U.S. President Donald Trump isn’t the only one facing scrutiny amid allegations of obstruction of justice. His Brazilian counterpart, President Michel Temer, is facing an even graver crisis: Allegations against him on May 17 have quickly led to charges of obstruction of justice and impeachment requests.
Without delving into too much detail about the charges themselves—or passing value judgments on Mr. Temer or his administration—here is what we believe investors should know:
- In the short run, we expect more political turbulence and an economic toll as a result of delayed reforms, though we believe Brazil’s way forward is to follow its constitution and enforce the law.
Unfortunately for Mr. Temer, the revelations about his dealings—and the taped evidence that has surfaced to implicate him—do not bode well for the remainder of his term and the future of his administration. Additionally, the circumstances surrounding the taped evidence are yet unclear and could be the result of a scheme.
Not surprisingly, there are growing political and public pressures to pursue the current investigation to its fullest. There is also a growing chorus of discontent—from street protests to harsh criticisms by branches of government against Mr. Temer’s conduct, and even talk in the media of Brazil “being tested in unprecedented ways.”
Whether or not the president survives this crisis at the helm, we believe that Brazil’s constitution of 1988 and rule of law will bring an ultimate resolution, facilitate an orderly transition of power (if necessary), and pave the way for political and economic stabilization.
For now, the crisis seems to be exacting a temporary economic toll by delaying important reforms (see our previous blog on the subject).
- In the medium term, we remain constructive on Brazil.
Allegations against Brazil’s top political leadership, which amount to a political crisis, are an obviously negative development that investors should watch. But we argue that this crisis is likely to pan out in such a way that would likely not damage the country’s economic prospects to the degree it might seem. As a reminder, this crisis comes on the heels of significant economic advances made over the past few years, including lower inflation and a funded current account deficit. Overall, Brazil’s economy appears resilient, and economic policy is likely to stay on course—especially once the delayed and much-anticipated reforms are enacted.
Ultimately, there is an understanding—especially by Brazil’s congress—that a lack of reform could jeopardize economic recovery or even lead to a full-on economic crisis, with political implications.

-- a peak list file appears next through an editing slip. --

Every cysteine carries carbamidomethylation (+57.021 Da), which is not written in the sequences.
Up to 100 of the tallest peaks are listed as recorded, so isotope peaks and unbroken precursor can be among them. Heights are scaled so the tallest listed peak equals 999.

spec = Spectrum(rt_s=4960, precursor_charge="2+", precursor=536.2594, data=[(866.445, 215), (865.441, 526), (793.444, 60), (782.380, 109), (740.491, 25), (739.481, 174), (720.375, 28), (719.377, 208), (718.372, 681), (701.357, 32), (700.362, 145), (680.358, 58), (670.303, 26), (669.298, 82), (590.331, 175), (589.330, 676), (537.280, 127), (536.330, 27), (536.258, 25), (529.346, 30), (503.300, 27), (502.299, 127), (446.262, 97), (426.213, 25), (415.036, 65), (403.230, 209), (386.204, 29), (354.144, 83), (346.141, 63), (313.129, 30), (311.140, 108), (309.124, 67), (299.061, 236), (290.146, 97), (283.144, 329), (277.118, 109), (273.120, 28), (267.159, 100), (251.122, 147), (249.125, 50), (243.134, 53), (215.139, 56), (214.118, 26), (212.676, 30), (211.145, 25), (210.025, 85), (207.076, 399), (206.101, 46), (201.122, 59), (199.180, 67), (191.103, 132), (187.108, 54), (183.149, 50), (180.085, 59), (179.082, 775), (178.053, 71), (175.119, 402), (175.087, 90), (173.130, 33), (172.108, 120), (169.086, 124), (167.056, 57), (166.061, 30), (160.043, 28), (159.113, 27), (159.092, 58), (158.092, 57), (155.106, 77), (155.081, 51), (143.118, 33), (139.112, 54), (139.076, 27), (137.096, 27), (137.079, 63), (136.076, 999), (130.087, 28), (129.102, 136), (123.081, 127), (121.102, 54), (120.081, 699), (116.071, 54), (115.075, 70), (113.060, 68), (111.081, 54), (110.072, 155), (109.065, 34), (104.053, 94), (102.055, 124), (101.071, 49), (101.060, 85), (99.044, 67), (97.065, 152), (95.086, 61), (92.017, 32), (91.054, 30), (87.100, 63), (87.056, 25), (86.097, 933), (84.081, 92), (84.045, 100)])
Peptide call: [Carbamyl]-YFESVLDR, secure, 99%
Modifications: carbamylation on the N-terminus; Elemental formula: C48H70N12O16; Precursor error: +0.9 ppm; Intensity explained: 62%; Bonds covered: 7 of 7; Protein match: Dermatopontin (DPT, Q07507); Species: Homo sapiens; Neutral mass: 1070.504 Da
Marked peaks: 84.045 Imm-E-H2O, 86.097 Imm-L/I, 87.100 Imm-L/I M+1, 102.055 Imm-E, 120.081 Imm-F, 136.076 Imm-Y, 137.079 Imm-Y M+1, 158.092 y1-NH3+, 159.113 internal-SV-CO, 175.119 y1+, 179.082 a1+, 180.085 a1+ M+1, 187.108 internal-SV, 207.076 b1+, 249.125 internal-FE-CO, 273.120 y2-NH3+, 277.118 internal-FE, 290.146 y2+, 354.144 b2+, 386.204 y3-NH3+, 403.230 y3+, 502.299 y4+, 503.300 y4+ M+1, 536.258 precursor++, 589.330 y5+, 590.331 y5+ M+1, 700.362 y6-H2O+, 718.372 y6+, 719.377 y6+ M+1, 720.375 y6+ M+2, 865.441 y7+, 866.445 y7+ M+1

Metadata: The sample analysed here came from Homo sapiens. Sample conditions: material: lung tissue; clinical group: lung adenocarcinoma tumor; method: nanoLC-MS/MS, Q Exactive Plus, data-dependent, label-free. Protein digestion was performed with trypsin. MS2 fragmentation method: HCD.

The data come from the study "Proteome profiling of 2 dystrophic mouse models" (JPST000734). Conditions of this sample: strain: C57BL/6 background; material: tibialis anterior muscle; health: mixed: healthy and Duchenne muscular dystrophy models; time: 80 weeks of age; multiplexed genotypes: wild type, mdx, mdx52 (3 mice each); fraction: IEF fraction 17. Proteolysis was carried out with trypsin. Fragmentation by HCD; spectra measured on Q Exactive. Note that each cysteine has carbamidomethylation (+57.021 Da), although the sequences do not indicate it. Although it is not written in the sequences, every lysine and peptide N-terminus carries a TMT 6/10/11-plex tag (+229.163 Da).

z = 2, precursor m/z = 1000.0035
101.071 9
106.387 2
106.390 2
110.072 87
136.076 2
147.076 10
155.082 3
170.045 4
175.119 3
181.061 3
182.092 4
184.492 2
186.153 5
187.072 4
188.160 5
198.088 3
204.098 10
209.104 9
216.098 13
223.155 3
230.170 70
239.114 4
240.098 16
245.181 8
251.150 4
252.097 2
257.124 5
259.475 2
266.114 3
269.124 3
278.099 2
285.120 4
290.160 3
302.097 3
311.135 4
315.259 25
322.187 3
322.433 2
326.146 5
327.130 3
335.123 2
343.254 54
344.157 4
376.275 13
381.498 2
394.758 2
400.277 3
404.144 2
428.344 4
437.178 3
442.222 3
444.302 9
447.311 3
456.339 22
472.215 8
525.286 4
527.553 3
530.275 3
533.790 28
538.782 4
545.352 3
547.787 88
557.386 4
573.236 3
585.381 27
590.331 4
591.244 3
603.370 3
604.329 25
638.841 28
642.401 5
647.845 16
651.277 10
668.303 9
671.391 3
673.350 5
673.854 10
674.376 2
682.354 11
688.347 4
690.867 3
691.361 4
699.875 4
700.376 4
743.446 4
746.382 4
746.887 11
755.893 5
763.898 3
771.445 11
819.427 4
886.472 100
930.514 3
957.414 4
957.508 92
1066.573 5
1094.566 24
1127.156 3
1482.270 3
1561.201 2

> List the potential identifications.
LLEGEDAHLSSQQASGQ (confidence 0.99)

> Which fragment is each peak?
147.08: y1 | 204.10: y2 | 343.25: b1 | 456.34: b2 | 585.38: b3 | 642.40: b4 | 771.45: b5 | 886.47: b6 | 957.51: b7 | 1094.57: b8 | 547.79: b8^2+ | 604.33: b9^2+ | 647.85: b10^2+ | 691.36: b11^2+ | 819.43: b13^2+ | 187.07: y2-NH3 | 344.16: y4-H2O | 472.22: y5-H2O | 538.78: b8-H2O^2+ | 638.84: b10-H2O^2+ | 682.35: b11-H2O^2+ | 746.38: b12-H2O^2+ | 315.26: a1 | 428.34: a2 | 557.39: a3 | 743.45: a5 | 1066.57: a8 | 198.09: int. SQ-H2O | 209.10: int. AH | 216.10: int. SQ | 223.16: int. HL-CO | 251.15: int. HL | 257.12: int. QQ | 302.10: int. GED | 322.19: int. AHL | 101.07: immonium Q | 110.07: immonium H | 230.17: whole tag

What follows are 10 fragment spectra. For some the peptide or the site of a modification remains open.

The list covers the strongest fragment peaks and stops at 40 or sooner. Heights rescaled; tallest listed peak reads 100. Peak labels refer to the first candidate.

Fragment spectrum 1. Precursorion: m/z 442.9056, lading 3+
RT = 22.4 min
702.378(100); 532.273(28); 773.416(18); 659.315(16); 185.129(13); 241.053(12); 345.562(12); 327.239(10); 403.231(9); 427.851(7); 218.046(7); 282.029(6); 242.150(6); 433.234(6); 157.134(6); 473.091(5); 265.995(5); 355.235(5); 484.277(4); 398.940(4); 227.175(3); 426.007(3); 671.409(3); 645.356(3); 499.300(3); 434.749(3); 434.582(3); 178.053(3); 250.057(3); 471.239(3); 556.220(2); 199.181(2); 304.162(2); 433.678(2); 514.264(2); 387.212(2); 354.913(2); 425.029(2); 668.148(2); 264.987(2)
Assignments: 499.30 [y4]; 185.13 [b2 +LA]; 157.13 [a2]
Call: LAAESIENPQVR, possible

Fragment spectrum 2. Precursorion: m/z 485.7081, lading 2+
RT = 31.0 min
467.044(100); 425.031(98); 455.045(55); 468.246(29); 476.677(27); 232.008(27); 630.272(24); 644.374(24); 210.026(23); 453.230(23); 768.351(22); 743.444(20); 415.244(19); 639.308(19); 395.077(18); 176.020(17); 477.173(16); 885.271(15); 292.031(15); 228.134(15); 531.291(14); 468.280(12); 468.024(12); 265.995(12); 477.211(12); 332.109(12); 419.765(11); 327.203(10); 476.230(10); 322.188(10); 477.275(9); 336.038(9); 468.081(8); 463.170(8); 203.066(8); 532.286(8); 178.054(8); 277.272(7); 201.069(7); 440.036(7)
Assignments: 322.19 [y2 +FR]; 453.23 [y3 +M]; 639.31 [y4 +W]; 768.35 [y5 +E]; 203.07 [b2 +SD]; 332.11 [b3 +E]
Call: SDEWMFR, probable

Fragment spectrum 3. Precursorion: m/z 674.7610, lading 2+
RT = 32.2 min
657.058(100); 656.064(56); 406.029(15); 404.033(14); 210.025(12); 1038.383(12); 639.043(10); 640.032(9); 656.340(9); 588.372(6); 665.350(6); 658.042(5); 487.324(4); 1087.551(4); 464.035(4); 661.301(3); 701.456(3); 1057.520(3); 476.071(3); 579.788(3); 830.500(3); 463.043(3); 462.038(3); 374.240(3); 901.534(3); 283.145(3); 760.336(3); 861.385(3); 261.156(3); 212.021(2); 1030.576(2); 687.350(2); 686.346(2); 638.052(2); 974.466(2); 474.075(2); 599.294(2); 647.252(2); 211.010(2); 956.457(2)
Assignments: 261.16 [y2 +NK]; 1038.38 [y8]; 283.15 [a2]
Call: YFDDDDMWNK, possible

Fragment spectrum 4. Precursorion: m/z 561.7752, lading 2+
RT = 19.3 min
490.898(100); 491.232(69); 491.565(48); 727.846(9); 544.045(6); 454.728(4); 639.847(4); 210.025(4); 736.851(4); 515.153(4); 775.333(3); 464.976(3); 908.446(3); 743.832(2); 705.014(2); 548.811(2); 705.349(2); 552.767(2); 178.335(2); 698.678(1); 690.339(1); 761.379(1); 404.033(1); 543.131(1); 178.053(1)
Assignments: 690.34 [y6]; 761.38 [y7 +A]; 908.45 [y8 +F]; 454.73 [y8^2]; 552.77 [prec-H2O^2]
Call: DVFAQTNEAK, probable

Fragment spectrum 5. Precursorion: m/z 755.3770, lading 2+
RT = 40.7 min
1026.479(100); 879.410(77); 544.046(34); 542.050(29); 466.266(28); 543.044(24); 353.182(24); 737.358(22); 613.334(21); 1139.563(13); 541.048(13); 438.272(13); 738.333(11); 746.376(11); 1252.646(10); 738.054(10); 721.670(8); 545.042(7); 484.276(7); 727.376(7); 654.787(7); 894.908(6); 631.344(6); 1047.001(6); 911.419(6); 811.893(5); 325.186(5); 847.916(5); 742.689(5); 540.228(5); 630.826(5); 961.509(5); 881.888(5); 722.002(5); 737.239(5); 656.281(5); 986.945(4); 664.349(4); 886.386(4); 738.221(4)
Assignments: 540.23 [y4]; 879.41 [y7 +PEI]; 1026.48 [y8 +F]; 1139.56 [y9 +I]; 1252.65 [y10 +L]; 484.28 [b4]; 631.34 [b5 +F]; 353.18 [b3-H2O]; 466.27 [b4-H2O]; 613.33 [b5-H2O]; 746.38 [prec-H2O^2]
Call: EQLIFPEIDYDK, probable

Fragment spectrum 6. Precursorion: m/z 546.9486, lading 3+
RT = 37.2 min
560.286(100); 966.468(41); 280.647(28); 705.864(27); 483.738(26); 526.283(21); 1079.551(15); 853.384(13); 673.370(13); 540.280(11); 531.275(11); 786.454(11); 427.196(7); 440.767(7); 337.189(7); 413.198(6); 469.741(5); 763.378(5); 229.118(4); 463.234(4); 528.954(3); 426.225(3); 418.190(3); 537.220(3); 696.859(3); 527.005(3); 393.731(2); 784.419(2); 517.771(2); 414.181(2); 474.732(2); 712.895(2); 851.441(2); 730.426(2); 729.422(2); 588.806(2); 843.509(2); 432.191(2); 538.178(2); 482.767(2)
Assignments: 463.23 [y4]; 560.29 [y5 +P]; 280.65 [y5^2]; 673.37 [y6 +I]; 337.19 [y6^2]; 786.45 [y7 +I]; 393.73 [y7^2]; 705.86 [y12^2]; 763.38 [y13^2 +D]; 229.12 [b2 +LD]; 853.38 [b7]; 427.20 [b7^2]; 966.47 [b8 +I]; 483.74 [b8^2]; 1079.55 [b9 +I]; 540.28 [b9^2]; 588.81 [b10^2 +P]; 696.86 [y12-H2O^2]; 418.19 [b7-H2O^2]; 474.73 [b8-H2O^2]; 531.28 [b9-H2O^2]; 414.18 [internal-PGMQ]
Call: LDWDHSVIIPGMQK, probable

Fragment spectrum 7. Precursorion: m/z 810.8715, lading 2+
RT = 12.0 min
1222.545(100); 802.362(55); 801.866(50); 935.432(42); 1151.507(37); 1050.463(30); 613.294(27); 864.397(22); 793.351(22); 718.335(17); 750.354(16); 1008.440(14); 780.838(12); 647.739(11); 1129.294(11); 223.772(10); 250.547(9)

- In the long term, this crisis may have a prophylactic effect that will lead to greater transparency and strengthen Brazil’s institutions.
There is already a clamor for more transparency in the economic relationships within and between the private and the public sectors. Additionally, we suspect this crisis to strengthen the public’s rejection of corruption.
From a political standpoint, we don’t think Brazil is likely to reject its traditional party system when it elects its president next year, unlike some of its fellow countries in the emerging and developed world (more in our previous blog on Mexico).
Our Prognosis for Brazil: Politics, Reforms and Economic Policy
In our view, recent political developments do not yet alter the case for investing in Brazil—nor do they revise the narrative of emerging markets at large, which we believe are poised to continue on a path of growth.
We believe this corruption scandal will delay but not derail the reforms, which will likely be enacted once the fate of the administration is determined. In our view, these reforms are critical and will benefit Brazil economically in the longer run.
In the meantime, with two years of economic recession already behind, and expectations of below-target inflation ahead, we believe interest rates will continue to come down from their current double-digits.
Since May 18, we tactically pared our positions in Brazilian assets. We changed our Brazilian local debt holdings by switching some of our positions in Brazilian inflation-linked bonds to positions in local-currency denominated instruments. We maintain our holdings in Brazilian external debt, which include a major state-owned oil company that has been exhibiting improving credit fundamentals.
We continue to be invested in local and external debt of emerging markets. These positions are independent of the current political affair in Brazil, though we’re keeping a watchful eye on developments and will assess future positions accordingly.
Brazil’s finance minister and his team held a conference call on May 22 to reassure investors that the government’s economic policy will not change—and it remains intent on pursuing reforms. Finally, the team emphasized that its current policy is the only one it believes to be the right one for Brazil’s future.
In summary, regardless of what happens on the political front, it is our view that Brazil’s economy will survive and not drift away from its current path.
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